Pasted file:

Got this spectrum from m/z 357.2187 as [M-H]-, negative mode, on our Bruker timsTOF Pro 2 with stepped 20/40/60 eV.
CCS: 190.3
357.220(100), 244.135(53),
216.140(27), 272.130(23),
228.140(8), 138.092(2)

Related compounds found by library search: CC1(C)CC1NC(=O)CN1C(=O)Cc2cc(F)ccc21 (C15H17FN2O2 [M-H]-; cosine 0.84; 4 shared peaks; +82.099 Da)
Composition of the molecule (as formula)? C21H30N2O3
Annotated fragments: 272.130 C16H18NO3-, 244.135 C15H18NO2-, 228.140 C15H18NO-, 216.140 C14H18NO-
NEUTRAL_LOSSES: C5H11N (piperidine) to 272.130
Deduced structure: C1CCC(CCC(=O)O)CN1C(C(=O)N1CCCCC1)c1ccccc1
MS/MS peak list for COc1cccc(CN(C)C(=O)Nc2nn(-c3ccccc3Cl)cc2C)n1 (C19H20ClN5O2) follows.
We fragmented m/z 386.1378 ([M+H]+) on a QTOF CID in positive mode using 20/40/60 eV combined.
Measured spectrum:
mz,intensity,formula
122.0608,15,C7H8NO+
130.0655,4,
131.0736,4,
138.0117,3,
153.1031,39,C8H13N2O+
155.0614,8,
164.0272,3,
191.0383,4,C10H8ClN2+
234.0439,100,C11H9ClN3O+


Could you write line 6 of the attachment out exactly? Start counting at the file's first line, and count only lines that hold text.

Related compounds found by library search: CC1(C)CC1NC(=O)CN1C(=O)Cc2cc(F)ccc21 (C15H17FN2O2 [M-H]-; cosine 0.84; 4 shared peaks; +82.099 Da)